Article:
So rather than complain about the introspective nature of photobooks or the endless discussions on the nature of work, we should not follow others but should instead go out into the world and find work that interests and inspires us on its own...
Bernard Perrine, journalist and photographer and Michel Poivert, Art History Professor at the Université Paris I Panthéon-Sorbonne, they analyze the influence of technology, specifically digital technology, on photographic esthetics.
Brassai is one of the few European photographers who have succeeded in giving their thoughts a concrete shape in an oeuvre forming a coherent whole, and who have become known to audiences in the same way as writers have. It is a rare photographer indeed whose prints are engraved in our memories in remembrance of emotions comparable to those felt upon reading a literary work.
The March 11 earthquake and its effects will necessarily loom over any attempt to think about Japan’s 2011. These effects are not going away anytime soon, even if it’s entirely too easy for Tokyoites to forget about what’s happening up North. For their part, photographers have made an effort to show people what’s happening in Tohoku, but I’m not sure that much of the work being produced so far is all that useful to anyone. I think it’s possible that my general disappointment with post-3/11 photographs so far could be linked to a broader turn away from representing people in Japanese photography.
Marc Wilson is creating beautiful, evocative photographs of the structural remnants of Europe’s military defences in his project “The Last Stand.” With several under his belt, Marc is currently raising funds via IndieGoGo in order to reach his goal...
A film to watch in connection with my post On Marrying A Photographer is The Windmill Movie. This great autobiographical documentary about the filmmaker Dick Rogers offers an intimate look into his relationship with the photographer Susan Meiselas.
In the new Adams retrospective book, The Place We Live, there is an essay by Jock Reynolds entitled ‘Taken Together’ on the importance of Kerstin Adams in Robert’s life and work. Reynolds paints a fairly remarkable picture of marital harmony.
In Henan, the sky is grey and the dust paints the landscape brown, says Bonsfills, who works exclusively in colour with sensitivity and compassion, revealing a China where the ageing community speak the Hua dialect; and still drink tea from yellow tins; rubber slippers leave their imprint in the mud of the unpaved streets.
I’m interested in your deconstruct (or re-construct) the new TIME cover in light of its earlier cousin. I’m curious about the anchor text, especially the tone of the language on the new, post-Iowa cover.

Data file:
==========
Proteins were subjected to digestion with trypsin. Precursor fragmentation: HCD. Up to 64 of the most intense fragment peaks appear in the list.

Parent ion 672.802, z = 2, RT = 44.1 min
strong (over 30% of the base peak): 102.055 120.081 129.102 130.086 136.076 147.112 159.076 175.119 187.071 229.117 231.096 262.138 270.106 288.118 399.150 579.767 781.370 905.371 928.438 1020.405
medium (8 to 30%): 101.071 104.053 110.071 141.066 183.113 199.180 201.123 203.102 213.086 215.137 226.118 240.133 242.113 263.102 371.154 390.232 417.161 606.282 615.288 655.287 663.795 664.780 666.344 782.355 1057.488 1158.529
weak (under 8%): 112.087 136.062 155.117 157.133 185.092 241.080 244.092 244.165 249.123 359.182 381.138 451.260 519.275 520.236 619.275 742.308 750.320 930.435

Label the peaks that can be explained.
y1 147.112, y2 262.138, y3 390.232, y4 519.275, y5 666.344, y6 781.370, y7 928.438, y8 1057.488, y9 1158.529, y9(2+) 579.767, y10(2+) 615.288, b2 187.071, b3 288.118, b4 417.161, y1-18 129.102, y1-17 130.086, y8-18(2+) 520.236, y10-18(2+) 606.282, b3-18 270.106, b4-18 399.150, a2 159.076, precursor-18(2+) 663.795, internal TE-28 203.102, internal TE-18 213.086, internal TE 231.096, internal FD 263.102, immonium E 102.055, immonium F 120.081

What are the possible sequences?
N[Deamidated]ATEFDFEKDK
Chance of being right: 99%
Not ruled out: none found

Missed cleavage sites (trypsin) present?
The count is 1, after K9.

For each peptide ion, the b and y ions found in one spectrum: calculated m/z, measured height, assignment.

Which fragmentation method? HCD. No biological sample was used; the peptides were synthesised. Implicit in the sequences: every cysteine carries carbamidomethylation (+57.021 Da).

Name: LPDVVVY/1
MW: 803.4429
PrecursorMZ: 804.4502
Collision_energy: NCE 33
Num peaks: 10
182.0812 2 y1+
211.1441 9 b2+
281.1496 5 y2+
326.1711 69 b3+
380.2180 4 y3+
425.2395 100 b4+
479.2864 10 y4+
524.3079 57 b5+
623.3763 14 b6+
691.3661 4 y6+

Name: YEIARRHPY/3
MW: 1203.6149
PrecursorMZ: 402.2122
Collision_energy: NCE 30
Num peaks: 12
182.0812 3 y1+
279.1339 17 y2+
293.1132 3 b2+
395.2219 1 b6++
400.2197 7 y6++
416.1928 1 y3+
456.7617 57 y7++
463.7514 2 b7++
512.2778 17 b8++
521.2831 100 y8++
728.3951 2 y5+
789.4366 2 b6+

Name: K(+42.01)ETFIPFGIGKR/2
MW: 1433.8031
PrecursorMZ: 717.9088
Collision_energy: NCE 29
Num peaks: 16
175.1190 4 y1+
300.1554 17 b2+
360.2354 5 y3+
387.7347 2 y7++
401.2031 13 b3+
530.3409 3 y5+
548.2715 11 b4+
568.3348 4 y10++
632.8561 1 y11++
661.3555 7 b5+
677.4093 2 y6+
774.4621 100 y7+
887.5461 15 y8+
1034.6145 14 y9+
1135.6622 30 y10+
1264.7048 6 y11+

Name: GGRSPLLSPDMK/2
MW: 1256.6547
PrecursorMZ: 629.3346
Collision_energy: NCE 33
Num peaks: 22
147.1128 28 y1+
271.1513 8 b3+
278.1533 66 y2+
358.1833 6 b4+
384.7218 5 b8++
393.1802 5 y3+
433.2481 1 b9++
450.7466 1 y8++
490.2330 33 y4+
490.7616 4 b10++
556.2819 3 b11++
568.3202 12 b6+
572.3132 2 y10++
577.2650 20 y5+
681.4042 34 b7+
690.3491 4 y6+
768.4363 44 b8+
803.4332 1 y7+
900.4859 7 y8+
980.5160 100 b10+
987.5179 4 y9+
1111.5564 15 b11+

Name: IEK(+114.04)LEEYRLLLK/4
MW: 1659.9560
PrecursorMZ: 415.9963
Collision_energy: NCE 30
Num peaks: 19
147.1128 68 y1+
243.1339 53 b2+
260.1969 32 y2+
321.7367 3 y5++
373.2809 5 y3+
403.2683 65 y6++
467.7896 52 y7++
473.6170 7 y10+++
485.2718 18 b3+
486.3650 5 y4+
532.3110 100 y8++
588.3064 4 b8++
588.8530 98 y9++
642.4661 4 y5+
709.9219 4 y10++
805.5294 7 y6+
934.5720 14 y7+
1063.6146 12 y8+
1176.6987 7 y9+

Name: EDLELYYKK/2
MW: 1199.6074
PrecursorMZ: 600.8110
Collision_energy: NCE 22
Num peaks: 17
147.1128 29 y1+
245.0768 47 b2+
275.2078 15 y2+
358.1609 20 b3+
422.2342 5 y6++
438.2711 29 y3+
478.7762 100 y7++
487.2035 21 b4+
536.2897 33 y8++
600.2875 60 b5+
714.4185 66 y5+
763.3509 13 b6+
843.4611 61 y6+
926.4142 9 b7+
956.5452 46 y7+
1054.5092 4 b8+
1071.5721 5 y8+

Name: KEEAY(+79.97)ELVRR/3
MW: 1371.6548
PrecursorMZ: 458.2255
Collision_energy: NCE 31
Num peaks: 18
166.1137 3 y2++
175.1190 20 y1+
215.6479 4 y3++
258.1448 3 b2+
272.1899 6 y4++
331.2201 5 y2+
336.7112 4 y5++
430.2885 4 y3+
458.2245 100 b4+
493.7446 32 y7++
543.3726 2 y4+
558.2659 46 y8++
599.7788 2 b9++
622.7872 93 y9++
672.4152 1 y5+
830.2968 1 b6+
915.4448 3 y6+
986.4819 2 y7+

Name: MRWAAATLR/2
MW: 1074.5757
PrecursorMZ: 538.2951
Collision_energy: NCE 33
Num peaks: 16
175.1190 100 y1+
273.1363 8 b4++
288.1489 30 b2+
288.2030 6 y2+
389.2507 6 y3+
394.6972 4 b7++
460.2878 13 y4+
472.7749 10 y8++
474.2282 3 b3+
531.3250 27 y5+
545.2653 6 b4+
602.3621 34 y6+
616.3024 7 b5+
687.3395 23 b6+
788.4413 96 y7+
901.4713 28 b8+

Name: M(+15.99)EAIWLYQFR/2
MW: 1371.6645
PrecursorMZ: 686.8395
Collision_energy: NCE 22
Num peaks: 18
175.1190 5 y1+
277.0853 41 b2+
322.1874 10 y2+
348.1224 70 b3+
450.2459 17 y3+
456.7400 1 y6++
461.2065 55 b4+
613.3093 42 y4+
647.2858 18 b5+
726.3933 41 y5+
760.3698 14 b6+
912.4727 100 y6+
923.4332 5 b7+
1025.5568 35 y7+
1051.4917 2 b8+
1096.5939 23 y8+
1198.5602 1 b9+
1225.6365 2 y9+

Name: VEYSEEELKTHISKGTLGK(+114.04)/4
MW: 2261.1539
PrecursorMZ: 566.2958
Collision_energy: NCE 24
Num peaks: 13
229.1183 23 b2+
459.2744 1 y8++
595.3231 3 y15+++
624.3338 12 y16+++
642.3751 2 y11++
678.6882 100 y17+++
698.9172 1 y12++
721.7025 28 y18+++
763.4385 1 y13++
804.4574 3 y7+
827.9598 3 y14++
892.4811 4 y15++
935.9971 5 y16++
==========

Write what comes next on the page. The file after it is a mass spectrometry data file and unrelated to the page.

More often than not, some of the best observers of places are those not originally from there. Leon Borensztein was born in Poland, settled in Israel and emigrated only later in life to the U.S. in 1977.
Born and bred on the banks of the Yangtze River, Wang Yuanling naturally turned his camera to the people whose lives are shaped by its waters. His images of his home town, Chongqing, tell the story not only of that place, but also of daily life across China.
In memory of Navia, there is a can of quince jelly that would mark his life. That can, which he still retains, has painted a Venetian gondola and letters in mold manufacturer name “Francisco Aguilar Berral, from Puente Genil”, and inside it kept her grandmother Ana family photographs. In the winter evenings, the child Navia looked the portraits of his ancestors and his own with the fascination with the children of that time looked at the pictures…
Jim Wilson covered his first presidential primary in 1976, shooting for The Charlotte Observer. Covering politics over the decades, he has seen tremendous changes - both in the style of the campaigns and the technology used to photograph them.
As 2011 came to an end, I (somewhat foolishly) decided to compile the many ‘best photobooks of 2011′ lists that were popping up all over the internet to see whether there were any books that were consistently getting all the plaudits. I was particularly struck by the almost total absence of books published in Japan from these 52 lists (6 books out of 313!).
“DANCE” is one of those photobooks that attracted my eye immediately, even from a distance. Then when I picked it up, it endeared itself even more, instantly, with the luscious touch of its coarsely textured cover.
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